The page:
A job to make ends meet: Students on shrinking grants are waiting at tables when they should be reading Wittgenstein. Stephen Pritchard reports

Students may always plead poverty, but faced with the reduction in the value of the grant and rising rents and hall fees, more and more are being forced to neglect Wittgenstein and take up waiting at tables. For many, part-time work is vital if they are to stay at college.

Growing fears about the impact this has on academic standards are recognised by the Committee of Vice-Chancellors and Principals (CVCP), which will include questions on term-time work in a survey of student income and expenditure this summer. Lecturers are having to accept that part-time work is a fact of student life, and many universities are seeking ways to limit its impact on academic performance.

'We are concerned about how much term-time working is going on,' says Dr Kenneth Edwards, chairman of the CVCP. 'I suspect it is quite considerable, and growing. While a small amount of work may not be harmful, beyond a certain limit it might be. There is no collective view that it's wrong for students to work during term, but in some cases it has a deleterious effect on studies.'

An insight into the scale of the problem comes from research commissioned last year by Oxford Brookes University. It suggested that term-time employment is now the norm rather than the exception. According to Dr Roger Lindsay, one of the report's authors, as many as 57 per cent of second- and higher-year students at the university may be working on a regular basis. The report estimates that as many as 250 students annually graduate with degrees a class lower than that they would have gained had they not worked.

'The number of students failing modules was three times greater among those who worked,' Dr Lindsay says. 'The cost of financing those modules, over the university as a whole, could be close to pounds 1m. Students suffer because academic performance is retarded; institutions suffer because of the knock-on costs. The assumption by government that reducing resources for students has no implications for institutions is nave. It has very real costs to individuals, the community and institutions.'

The report recommends easing the difficulties, for example with flexible timetabling so that fewer classes are missed because of work. Another approach is for institutions to offer vacancies of their own to students.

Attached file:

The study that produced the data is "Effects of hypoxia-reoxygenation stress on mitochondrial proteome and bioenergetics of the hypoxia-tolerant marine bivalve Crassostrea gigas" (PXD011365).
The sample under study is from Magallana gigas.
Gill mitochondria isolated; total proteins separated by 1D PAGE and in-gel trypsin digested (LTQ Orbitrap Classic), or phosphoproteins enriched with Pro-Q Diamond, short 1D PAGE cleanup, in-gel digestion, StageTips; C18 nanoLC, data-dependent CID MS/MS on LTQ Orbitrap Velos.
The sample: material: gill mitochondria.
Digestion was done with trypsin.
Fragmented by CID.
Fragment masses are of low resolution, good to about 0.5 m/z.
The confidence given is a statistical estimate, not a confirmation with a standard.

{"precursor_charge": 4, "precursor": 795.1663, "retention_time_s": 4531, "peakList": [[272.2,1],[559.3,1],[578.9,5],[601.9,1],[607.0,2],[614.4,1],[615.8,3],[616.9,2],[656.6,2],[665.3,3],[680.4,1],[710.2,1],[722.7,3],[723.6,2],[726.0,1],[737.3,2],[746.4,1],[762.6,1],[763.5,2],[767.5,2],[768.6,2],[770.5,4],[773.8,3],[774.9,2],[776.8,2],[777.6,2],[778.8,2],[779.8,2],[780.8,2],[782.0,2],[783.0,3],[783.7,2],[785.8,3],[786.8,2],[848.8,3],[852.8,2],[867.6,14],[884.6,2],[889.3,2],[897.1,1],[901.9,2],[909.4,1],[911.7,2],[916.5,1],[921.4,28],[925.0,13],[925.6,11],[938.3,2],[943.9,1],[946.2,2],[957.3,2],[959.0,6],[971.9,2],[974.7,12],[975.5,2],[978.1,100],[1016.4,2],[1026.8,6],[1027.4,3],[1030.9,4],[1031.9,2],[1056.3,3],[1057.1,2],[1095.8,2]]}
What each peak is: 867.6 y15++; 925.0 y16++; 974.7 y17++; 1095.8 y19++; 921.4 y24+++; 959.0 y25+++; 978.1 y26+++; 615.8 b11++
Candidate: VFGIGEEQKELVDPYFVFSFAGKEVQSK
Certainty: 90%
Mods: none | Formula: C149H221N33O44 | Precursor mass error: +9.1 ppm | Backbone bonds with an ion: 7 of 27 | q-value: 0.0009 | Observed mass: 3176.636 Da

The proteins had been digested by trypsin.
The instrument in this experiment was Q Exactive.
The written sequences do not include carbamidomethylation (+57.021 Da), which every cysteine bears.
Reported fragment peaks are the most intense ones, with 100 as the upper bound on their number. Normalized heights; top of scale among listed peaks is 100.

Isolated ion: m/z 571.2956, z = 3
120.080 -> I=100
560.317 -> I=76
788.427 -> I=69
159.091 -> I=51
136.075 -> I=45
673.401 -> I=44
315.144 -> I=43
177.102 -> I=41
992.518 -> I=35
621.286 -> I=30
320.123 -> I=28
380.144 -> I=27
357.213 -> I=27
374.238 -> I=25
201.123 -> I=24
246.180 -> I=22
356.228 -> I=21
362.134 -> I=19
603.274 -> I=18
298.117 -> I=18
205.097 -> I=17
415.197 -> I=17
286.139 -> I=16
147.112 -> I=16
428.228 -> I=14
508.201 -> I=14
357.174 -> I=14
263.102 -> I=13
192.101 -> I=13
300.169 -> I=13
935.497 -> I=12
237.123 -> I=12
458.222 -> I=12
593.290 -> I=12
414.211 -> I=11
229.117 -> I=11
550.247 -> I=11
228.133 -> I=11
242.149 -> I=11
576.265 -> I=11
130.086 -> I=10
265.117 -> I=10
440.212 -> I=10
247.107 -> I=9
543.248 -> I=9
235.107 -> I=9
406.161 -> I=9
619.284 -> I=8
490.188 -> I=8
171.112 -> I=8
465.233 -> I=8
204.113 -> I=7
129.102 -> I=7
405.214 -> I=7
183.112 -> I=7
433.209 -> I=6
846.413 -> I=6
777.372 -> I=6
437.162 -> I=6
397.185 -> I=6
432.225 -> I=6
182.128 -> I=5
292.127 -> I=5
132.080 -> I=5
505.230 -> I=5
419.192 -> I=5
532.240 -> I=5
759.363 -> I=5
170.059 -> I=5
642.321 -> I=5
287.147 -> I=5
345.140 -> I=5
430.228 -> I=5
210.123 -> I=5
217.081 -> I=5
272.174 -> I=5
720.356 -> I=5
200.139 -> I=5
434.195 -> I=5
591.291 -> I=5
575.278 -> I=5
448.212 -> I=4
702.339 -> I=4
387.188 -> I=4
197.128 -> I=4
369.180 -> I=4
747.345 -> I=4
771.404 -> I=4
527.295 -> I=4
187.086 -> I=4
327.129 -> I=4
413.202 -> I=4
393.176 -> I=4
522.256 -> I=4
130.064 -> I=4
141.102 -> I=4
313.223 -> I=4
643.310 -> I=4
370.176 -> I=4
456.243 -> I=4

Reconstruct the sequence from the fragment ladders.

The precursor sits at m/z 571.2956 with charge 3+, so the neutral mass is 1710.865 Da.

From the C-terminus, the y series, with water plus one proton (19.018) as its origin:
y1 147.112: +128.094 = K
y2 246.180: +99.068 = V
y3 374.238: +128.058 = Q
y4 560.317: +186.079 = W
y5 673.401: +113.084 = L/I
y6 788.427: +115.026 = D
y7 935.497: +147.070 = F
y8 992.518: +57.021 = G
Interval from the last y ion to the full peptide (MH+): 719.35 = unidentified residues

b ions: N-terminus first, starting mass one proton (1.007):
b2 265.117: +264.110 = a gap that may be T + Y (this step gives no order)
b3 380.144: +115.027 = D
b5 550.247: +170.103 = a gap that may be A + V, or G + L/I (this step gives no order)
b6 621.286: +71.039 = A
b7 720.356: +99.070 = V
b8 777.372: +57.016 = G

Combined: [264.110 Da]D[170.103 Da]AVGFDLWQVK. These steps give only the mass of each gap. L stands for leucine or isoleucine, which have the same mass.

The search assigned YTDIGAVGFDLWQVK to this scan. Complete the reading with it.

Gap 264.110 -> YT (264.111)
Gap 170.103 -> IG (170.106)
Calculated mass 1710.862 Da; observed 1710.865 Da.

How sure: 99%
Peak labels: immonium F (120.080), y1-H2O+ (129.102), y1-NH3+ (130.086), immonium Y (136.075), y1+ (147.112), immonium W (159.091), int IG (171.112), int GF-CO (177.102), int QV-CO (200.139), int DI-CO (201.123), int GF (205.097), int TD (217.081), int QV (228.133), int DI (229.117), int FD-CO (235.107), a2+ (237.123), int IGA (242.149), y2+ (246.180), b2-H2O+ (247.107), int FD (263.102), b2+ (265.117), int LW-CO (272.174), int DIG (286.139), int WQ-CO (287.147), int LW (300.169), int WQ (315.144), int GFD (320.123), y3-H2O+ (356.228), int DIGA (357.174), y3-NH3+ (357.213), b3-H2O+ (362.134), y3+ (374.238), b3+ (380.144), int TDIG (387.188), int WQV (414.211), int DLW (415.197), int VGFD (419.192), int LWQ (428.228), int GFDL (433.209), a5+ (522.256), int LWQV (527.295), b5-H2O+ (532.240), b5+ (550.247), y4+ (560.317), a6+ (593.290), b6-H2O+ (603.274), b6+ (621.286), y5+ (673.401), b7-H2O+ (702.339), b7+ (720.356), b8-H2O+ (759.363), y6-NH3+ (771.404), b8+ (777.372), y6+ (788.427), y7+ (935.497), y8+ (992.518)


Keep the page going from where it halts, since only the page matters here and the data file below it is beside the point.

At Cardiff University, a student employment agency, Unistaff, has been operating for three years. Each year, about 500 students are found work. The college believes that by offering jobs on campus, with standardised pay and conditions and a 15-hour upper limit on the time worked, the disadvantages can be minimised.

'We recognised that a significant number of students are working anyway in casual employment throughout Cardiff,' says Alastair McDougall, personnel director. 'By offering something controllable ourselves, we are able to head off some of the problems.'

The types of jobs offered include catering, clerical and cleaning, as well as work in the library or in offices. In time, Unistaff also hopes to provide work that enhances the CV as well as reducing overdrafts.

'By far the majority of work we can give is basic, casual work,' says Mr McDougall. 'The challenge is to try to use students in jobs more suitable to people of their ability.'

Last week, Sheffield University opened a pilot student employment agency called Tempus. The director of the careers advisory service, Dr Bernard Kingston, had seen similar schemes operating abroad, especially in Australia and the United States. But the venture was given a head start by the local Employment Service, which approached him to provide students for temporary vacancies they were unable to fill from their own registers. So far, 200 students have found work this way, and Tempus will continue to advertise JobCentre openings alongside other jobs.

Tempus will concentrate on work outside the university. Dr Kingston's initial research found potential demand from shopping complexes and hotels in the city, while vacancies channelled through the Employment Service have ranged from gardening to security. As at Cardiff, Tempus will have a 15-hour weekly working limit. 'There is anxiety about detracting from studies,' acknowledges Dr Kingston, 'but there are more problems with anxiety from debt. If we can relieve that in a controlled way, it is to the students' advantage.'

While employment bureaux can be a lifeline for some students, it is unrealistic to expect them to solve the wider problem of student hardship. Kirstie Shannon, who as academic and welfare secretary of Sheffield University's student union is on the Tempus steering group, agrees. 'It does not make up for a lack of funding. A student on a full grant gets less than someone on income support. It is a fact of life that students are looking for work. If they have no money they can do worse because of worry than because of working. If students are working very long hours, it will affect their courses, but equally, so will hardship.'

(Photograph omitted)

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